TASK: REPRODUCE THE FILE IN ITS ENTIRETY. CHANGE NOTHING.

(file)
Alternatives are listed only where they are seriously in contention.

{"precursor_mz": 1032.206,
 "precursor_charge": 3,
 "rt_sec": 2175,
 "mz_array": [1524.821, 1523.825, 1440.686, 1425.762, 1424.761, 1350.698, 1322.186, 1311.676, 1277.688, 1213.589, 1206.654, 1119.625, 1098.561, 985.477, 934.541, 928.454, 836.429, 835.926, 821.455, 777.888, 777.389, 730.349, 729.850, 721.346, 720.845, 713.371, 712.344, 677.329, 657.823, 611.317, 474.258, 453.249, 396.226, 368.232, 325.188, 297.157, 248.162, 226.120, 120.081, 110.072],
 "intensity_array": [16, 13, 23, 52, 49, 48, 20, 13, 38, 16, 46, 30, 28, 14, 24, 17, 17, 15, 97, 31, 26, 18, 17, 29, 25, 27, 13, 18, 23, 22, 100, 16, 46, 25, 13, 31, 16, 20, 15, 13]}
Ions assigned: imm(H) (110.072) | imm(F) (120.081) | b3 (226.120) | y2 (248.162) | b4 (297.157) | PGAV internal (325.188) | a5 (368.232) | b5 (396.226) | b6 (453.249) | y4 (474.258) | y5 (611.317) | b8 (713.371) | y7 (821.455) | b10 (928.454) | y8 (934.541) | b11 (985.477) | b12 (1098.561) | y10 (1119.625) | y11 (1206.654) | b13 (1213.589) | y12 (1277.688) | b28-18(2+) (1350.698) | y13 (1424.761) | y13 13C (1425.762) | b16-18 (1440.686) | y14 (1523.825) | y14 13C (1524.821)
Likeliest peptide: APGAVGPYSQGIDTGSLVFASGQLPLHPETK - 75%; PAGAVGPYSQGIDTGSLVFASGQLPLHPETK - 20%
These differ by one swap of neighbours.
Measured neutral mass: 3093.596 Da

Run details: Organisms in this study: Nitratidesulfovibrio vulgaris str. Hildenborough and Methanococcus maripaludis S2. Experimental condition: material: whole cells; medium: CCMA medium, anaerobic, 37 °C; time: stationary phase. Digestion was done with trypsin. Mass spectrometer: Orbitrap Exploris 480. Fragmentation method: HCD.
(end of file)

Alternatives are listed only where they are seriously in contention.

{"precursor_mz": 1032.206,
 "precursor_charge": 3,
 "rt_sec": 2175,
 "mz_array": [1524.821, 1523.825, 1440.686, 1425.762, 1424.761, 1350.698, 1322.186, 1311.676, 1277.688, 1213.589, 1206.654, 1119.625, 1098.561, 985.477, 934.541, 928.454, 836.429, 835.926, 821.455, 777.888, 777.389, 730.349, 729.850, 721.346, 720.845, 713.371, 712.344, 677.329, 657.823, 611.317, 474.258, 453.249, 396.226, 368.232, 325.188, 297.157, 248.162, 226.120, 120.081, 110.072],
 "intensity_array": [16, 13, 23, 52, 49, 48, 20, 13, 38, 16, 46, 30, 28, 14, 24, 17, 17, 15, 97, 31, 26, 18, 17, 29, 25, 27, 13, 18, 23, 22, 100, 16, 46, 25, 13, 31, 16, 20, 15, 13]}
Ions assigned: imm(H) (110.072) | imm(F) (120.081) | b3 (226.120) | y2 (248.162) | b4 (297.157) | PGAV internal (325.188) | a5 (368.232) | b5 (396.226) | b6 (453.249) | y4 (474.258) | y5 (611.317) | b8 (713.371) | y7 (821.455) | b10 (928.454) | y8 (934.541) | b11 (985.477) | b12 (1098.561) | y10 (1119.625) | y11 (1206.654) | b13 (1213.589) | y12 (1277.688) | b28-18(2+) (1350.698) | y13 (1424.761) | y13 13C (1425.762) | b16-18 (1440.686) | y14 (1523.825) | y14 13C (1524.821)
Likeliest peptide: APGAVGPYSQGIDTGSLVFASGQLPLHPETK - 75%; PAGAVGPYSQGIDTGSLVFASGQLPLHPETK - 20%
These differ by one swap of neighbours.
Measured neutral mass: 3093.596 Da

Run details: Organisms in this study: Nitratidesulfovibrio vulgaris str. Hildenborough and Methanococcus maripaludis S2. Experimental condition: material: whole cells; medium: CCMA medium, anaerobic, 37 °C; time: stationary phase. Digestion was done with trypsin. Mass spectrometer: Orbitrap Exploris 480. Fragmentation method: HCD.